How The Kids Kula will practice the Yamas & Niyamas
These are guidelines found in the ancient yoga texts.
Are ethical standards that all yogis should abide by.
- Ahimsa (Non harming) We will be kind to our bodies and hearts as well as the bodies and hearts of others. We will respect all beliefs, skin colors, languages and lives that make up our kula.
- Satya (Truthfulness) We will speak our truth by telling the other kula members and parents what our needs are, in an appropriate way.
- Asteya (Non Stealing) We will respect each others time by being ready to start on time and end on time.
- Brahmacharya (Appropriate use of the body) We will work on keeping our bodies and unnecessary words to ourselves.
- Aparigraha (Non coveting) We will celebrate the abilities of all kula members equally, knowing that each day will be different for each of us.
Are personal observances that yogis should strive for.
- Saucha (Cleanliness of mind, body and environment) We will leave the space and props cleaner than we found them. We will think kind thoughts about ourselves and others.
- Santosa (Contentment with simplicity) We will be thankful for all opportunities we get to move, learn, laugh and grow.
- Tapas (Self Discipline) We will honor the instructor’s guidance by listening quietly. We will resist the urge to create distractions.
- Svadhyaya (Self Study) We will practice what we learn in class wherever we go. We will be the change we want to see in the world.
- Isvara Pranidhana (Surrender to the Divine) We will humbly accept that we are all unique beings and should be treated as one-of-a-kind creations. No one is an accident and each of us was born with purpose.
About Niki Larrea
200 hr Yoga Teacher through KC Yoga Teacher Training
95 hr Children’s Yoga Teacher through Mindful Child Yoga Teacher Training
Instructor for Module 1 of the Mindful Child Yoga Teacher Training program
“Maximizing Brain Potential In the Classroom with MNRI” training on reflex integration created by Svetlana Masgutova, Ph.D.
“Anatomic Yoga Workshop” by Ray Long, MD
- How did you get into yoga?
I first started practicing yoga because a friend didn’t want to go alone. I soon found relief from years of low back pain and I was hooked. I took some time off because life got busy and came back to it because a loved one needed relief from another kind of pain, anxiety. We started practicing together in 2014 have been doing yoga together ever since. We now embrace the freedom that comes with the healing yoga has given our minds and bodies.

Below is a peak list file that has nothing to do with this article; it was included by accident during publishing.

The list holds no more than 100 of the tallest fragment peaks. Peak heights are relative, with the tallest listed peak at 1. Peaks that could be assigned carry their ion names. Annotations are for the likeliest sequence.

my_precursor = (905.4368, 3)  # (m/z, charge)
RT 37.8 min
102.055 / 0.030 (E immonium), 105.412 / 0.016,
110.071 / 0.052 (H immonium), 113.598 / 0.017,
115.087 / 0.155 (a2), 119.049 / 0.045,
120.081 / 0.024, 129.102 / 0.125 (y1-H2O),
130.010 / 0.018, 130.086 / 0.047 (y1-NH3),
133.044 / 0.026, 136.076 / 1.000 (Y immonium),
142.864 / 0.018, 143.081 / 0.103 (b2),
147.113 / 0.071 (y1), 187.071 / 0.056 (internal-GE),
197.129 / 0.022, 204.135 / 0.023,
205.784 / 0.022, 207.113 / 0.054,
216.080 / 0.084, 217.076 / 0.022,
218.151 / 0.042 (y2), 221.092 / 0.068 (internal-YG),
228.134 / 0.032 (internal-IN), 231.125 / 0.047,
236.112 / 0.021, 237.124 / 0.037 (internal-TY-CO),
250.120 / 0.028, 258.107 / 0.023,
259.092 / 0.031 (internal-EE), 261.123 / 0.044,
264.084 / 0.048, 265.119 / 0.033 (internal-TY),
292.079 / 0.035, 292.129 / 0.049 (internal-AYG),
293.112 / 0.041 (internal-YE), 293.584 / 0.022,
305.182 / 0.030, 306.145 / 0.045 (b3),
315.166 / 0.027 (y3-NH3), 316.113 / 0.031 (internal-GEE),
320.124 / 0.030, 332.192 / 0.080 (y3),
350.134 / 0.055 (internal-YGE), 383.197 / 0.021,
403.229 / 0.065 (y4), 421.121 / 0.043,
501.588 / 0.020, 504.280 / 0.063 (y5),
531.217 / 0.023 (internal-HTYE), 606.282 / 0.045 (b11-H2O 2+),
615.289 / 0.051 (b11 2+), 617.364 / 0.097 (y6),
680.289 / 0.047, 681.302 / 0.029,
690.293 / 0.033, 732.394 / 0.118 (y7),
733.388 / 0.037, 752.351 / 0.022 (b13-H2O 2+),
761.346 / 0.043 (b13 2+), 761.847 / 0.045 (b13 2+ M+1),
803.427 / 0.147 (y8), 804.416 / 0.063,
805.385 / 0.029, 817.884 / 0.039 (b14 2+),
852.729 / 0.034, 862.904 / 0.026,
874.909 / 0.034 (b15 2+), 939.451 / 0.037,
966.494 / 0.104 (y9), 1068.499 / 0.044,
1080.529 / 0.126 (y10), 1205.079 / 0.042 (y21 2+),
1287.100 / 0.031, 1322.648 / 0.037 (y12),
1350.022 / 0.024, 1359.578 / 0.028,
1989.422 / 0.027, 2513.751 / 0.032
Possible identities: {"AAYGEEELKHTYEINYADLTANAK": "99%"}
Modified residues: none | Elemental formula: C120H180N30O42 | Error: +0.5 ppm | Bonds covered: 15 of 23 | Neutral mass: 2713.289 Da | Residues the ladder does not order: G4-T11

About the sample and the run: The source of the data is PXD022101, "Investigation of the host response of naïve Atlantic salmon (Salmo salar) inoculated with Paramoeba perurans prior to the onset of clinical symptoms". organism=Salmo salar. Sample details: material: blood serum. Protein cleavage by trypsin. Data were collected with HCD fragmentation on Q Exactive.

- Where did you do your training?
I did my RYT-200 hour through KC Yoga Center” to “through KC Yoga Teacher Training, KCYTT. It was a life-enhancing experience that allowed me to recognize my strengthens, embrace my weaknesses and become a more grounded human being. After training I am able to love and care for the people around me better. My deepest hope is to bring more acceptance, patience and healing into this world.
- What is your favorite thing about teaching yoga?
I absolutely love to help other yogis (big and little) get what they need out of their yoga practice, everything from physical movements, calming breath work, and a sense of commUNITY. There is no doubt in my mind that it doesn’t matter your age or size, what matters is that every single person has the right to be at peace mentally, emotionally and physically.
- Why do you teach children’s yoga?
Children are a very vulnerable group of humans. They have fears and worries just like adults. They get excited and over stimulated just like adults. They are smaller versions of adults but adults often forget how confusing and frustrating life was a child. Yoga is a fantastic way for kids to become mindful of their bodies, their surrounding and their options. My heart is filled with joy every time a parent tells me a story of how their child brings yoga into their daily lives.
- What does the name “Kids Kula” mean?
Kula is the word for a group of people who come together to practice yoga. So when any group of kids come together to do yoga, we are a Kids Kula.